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Jeramy is proud to help *Keep Austin Weird* and loves hiking in the hill country of central Texas with a breakfast taco in each hand. When he's not writing about smart home gadgets and wearables, he's defending his relationship with his smart voice assistants to his family. You can follow him on Twitter at @jeramyutgw.
Their podcast app was one of the best I've used during an IPhone try. Google's app comes close but still not as easy to find stuff I want. Spotify is the worst of the bunch.
If you are a knowledgeable podcast listener you won’t be using Apple podcast crap app. You’ll be using Overcast, PocketCasts or million other great third party podcast app ecosystem.
You mention Apple TV as one of Apple's successful cross platform initiatives but the Apple TV app is not on the Play Store - a big miss on Apple's part that would cover Android phones, tablets and TVs if it was available.
There are things that Apple distributes to diversify its subscription services, and those that it likes to retain to add value to their own ecosystem. We've heard recently, iMessage is one of the latter. Apple Music the former. Apple TV while being integrated in many devices, like TVs, may not benefit much from being on Android. It's a Movie/TV service, that really wants to be viewed on a larger device. There are Android tablets and Google TVs, but maybe their penetration isn't enough to let go of the ecosystem draw. Podcasts on the other hand are designed for mobile devices and the Android market would be hard to ignore. I'm sure there is a whole division at Apple running numbers to see what makes sense, i.e. what will increase the bottom line.
P.S. It's not a walled garden, it's a gated community ;)
And "successful" is being very generous That haven't come close to generating the desirability factor of Netflix, Hulu, Amazon Prime , HBO Max and Disney + Heck I think Peacock has garnered more interest.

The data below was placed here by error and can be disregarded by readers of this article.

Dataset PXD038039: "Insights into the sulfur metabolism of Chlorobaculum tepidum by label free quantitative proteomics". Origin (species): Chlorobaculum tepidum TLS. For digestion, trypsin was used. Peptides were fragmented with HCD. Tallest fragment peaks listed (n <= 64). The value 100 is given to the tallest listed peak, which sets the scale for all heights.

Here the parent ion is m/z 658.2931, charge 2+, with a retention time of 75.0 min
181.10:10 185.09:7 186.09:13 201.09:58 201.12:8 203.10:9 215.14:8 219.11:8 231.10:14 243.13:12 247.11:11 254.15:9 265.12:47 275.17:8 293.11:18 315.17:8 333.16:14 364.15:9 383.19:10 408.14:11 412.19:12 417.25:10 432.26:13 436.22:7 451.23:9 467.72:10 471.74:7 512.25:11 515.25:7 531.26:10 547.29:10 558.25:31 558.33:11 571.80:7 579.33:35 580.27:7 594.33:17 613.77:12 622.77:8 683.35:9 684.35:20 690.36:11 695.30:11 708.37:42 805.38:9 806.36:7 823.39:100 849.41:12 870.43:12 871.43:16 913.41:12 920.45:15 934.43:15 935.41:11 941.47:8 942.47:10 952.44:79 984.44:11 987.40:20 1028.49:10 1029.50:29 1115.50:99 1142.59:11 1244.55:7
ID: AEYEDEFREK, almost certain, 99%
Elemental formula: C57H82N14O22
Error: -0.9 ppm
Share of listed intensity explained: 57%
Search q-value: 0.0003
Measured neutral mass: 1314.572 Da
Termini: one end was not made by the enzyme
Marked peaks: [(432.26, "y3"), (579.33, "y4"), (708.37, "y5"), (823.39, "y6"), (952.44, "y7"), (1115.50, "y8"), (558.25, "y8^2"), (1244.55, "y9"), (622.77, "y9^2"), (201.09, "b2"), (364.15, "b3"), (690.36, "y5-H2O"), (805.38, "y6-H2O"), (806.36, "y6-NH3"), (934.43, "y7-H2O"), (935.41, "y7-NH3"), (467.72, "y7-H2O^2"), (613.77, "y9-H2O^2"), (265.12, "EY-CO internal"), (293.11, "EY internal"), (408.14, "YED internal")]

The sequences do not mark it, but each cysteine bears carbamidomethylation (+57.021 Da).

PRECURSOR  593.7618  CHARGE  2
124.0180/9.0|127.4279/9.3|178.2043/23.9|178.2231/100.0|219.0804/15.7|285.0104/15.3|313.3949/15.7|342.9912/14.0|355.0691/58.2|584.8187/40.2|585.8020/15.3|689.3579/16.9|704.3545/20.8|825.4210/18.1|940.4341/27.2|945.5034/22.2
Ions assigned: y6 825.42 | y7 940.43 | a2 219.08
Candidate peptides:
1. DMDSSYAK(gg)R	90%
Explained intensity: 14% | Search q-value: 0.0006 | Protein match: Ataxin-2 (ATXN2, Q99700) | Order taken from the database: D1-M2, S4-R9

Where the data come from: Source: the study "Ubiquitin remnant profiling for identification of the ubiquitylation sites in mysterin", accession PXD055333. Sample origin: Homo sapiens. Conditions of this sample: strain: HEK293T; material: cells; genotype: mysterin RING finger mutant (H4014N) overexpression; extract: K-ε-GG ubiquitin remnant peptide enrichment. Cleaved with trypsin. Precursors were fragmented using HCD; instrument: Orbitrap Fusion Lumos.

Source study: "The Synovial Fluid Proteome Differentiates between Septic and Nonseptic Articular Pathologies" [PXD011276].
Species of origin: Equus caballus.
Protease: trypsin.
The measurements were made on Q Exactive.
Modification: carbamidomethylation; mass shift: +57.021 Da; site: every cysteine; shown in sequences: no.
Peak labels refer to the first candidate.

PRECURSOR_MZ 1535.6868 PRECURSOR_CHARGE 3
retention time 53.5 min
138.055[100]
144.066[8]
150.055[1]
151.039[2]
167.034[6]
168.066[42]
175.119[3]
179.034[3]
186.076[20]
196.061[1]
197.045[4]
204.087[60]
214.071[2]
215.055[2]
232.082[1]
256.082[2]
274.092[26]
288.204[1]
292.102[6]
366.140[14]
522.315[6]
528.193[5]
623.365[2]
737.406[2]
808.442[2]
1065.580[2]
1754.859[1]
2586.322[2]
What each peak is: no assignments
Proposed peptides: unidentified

NO ONE is saying "OMG we have to get Apple TV + because we need to watch _______. What See? or Planet of the Apps? What is it with Tech Bloggers trying to make these Apple products a "Thnkg" it's like trying to create your own self fulfilling prophecy.
That's a great point. I was thinking about Apple TV on streaming TV sticks/boxes/sets, but you're absolutely right that it should be on Android proper too.
Oh my goodness, who cares, I'm not trying be chest thumping Android fanboy here, but honestly who cares. The only people that care about iMessage are tech bloggers some apple fanboys. Everyone else is either happy using Google Messages, What's App.or FB Messenger As far as Apple Podcast? Again who cares, Google Podcast does well, as does the all the other places to get podcast. What does Apple Podcast do that make you people drool? I'm being serious, why should we care?
Why do we care? Well 9 out of every 10 people I know use iMessage on iPhone. 8 of those 9 will not change to Whatsapp, FB Messenger, or Google Messenger. They don't care because 9 out of 10 of their friends/family use iPhones and they don't have issues sharing videos or photos with each other. That is why some of us care. I know this is more of a US issue but it's still an issue. Try convincing a family member or friend that they need to download, sign up and use another messaging service when theirs just works for them. I don't know why the aggressive comment. You are acting like an Android Fanboy here. Android's messaging has been hosed since the start. Then again I could just disown my friends and family on iPhone.